Louis-Étienne Héricart de Thury, head of the Paris mine inspection service from 1810, undertook renovations that would transform the underground caverns into a visitable museum, they started by stacking the skulls and femurs into a pattern as seen in the picture above, and used the rest of the bones as decorations to the walls of the catacomb. They also dedicated a room to display the various minerals found under Paris and another room for bone deformaties found during the renovation and creation of the catacomb. He also added monumental tablets and archways bearing inscriptions (that some found of questionable taste) that were warnings, descriptions or ‘poetic light’ about the nature of the ossuary, and for the safety of eventual visitors, it was walled from the rest of the Paris Left Bank already-extensive underground tunnel network.
The catacomb of Paris became a curiosity of Parisians’ own creation. the first known visitor, the Count of Artois, who later became France’s King Charles X, 1787. At first it was only allowed to be visited few times a year, after its renovation, with a permission from an authorized mines inspector, then frequently visits led by any mine overseer, a flow of often unscrupulous visitors degraded the ossuary to a point where the permission only rule was restored from 1830. In 1833, the catacomb was closed because of church opposition to exposing sacred bones to public display. Opened again for four visits a year, in 1850, public demand made the government to allow monthly visits from 1867, to weekly by 1878. In 1900 it became part of the world’s fair expositions.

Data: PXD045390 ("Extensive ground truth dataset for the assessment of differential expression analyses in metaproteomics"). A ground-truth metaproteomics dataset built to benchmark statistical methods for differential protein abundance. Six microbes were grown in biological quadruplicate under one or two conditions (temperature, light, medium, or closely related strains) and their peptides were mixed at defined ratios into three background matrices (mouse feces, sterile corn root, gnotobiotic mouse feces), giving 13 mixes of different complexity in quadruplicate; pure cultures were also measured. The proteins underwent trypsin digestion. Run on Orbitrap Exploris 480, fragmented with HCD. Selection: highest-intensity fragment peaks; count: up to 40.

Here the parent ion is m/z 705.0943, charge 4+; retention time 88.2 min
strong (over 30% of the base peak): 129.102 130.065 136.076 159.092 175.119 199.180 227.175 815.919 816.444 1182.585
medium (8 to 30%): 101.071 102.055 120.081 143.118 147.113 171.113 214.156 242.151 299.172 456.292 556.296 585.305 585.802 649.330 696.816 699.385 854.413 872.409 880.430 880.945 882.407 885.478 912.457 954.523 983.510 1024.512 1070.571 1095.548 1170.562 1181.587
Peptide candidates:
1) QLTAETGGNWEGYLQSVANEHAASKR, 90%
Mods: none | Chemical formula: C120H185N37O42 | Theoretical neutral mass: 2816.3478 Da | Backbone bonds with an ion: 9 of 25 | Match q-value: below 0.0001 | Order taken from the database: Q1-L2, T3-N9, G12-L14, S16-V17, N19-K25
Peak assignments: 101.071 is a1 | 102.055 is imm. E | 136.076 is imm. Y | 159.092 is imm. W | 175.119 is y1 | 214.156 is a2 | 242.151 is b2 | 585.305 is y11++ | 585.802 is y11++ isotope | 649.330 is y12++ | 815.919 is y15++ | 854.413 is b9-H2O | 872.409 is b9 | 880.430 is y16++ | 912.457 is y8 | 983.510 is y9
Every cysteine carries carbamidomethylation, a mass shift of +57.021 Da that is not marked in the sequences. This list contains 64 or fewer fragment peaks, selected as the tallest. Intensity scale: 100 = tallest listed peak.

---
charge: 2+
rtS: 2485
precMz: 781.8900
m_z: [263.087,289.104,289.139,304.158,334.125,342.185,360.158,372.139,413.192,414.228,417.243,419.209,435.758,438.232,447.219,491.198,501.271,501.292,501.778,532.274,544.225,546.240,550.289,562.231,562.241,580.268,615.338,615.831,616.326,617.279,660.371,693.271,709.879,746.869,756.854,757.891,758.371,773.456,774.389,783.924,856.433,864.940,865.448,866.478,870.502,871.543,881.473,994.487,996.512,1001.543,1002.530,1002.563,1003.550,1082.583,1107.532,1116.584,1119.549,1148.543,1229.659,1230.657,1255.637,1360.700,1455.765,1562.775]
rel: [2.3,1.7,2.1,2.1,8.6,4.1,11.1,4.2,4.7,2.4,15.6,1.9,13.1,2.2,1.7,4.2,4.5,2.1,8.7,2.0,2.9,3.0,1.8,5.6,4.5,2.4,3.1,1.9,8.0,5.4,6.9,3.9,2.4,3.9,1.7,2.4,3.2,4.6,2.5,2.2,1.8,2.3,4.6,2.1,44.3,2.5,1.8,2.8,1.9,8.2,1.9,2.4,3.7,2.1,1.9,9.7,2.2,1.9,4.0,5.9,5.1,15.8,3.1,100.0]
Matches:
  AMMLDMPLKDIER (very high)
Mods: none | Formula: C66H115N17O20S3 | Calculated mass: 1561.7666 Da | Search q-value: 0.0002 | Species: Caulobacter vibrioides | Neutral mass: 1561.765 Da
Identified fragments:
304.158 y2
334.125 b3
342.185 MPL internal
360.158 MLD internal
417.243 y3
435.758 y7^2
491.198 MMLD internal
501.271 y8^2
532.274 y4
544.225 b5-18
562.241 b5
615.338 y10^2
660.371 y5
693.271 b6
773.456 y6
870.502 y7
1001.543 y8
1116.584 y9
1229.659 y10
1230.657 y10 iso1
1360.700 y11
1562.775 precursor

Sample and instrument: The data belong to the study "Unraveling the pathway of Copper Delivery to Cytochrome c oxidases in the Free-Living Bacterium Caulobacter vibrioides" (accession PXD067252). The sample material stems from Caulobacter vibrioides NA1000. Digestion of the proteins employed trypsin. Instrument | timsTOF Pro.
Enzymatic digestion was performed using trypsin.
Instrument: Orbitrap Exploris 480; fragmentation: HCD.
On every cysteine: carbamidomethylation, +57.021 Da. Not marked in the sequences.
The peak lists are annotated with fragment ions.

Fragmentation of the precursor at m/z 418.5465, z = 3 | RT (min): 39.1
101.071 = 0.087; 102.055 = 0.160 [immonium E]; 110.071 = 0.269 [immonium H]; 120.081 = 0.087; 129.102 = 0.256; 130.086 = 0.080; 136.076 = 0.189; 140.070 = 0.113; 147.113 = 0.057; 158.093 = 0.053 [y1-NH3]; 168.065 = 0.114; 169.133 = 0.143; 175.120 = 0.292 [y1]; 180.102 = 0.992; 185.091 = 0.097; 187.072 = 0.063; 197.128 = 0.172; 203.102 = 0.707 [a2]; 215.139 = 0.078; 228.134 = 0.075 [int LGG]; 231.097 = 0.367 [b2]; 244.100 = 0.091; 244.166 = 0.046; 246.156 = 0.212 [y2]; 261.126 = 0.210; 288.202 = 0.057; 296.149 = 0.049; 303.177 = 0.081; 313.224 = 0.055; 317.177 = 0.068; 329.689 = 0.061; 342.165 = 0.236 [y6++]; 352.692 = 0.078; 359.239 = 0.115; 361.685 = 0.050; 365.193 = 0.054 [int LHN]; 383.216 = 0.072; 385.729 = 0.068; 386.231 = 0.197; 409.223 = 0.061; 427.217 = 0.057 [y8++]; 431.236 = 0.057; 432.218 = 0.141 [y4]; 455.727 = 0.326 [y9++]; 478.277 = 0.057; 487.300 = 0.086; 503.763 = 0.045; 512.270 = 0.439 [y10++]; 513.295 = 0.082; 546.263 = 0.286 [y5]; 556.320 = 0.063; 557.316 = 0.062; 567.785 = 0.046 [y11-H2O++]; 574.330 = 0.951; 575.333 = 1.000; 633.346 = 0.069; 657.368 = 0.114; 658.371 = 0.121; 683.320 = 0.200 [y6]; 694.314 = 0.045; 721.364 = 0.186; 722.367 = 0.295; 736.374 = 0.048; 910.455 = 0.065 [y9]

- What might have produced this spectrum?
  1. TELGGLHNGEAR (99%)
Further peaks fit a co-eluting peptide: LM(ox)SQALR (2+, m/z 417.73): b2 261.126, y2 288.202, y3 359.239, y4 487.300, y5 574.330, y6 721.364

The entry to the catacombs is in the western pavilion of the former Barrière d’Enfer city gate. After descending a narrow spiral stone stairwell of 19 meters to the darkness and silence broken only by the gurgling of a hidden channeling local springs away from the area, and after passing through a long (about 1.5 km) and twisting hallway of mortared stone, visitors find themselves before a sculpture that existed from a time before this part of the mines became an ossuary, a model of France’s Port-Mahon fortress created by a former Quarry Inspector. Soon after, they find themselves before a stone portal, the ossuary entry, with the inscription Arrête! C’est ici l’empire de la Mort (‘Stop! This is the Empire of the Dead”).
Beyond begin the halls and caverns of walls of carefully arranged bones. Some of the arrangements are almost artistic in nature, such as a heart-shaped outline in one wall formed with skulls embedded in surrounding tibias; another is a round room whose central pillar is also a carefully created ‘keg’ bone arrangement. Along the way one would find other ‘monuments’ created in the years before catacomb renovations, such as a source-gathering fountain baptised “La Samaritaine” because of later-added engravings. There are also rusty gates blocking passages leading to other ‘unvisitable’ parts of the catacombs – many of these are either un-renovated or were too un-navigable for regular tours.
Although the catacombs offered space to bury the dead, they presented disadvantages to building structures; because the catacombs are directly under the Paris streets, large foundations cannot be built and cave-ins have destroyed buildings. For this reason, there are few tall buildings in this area.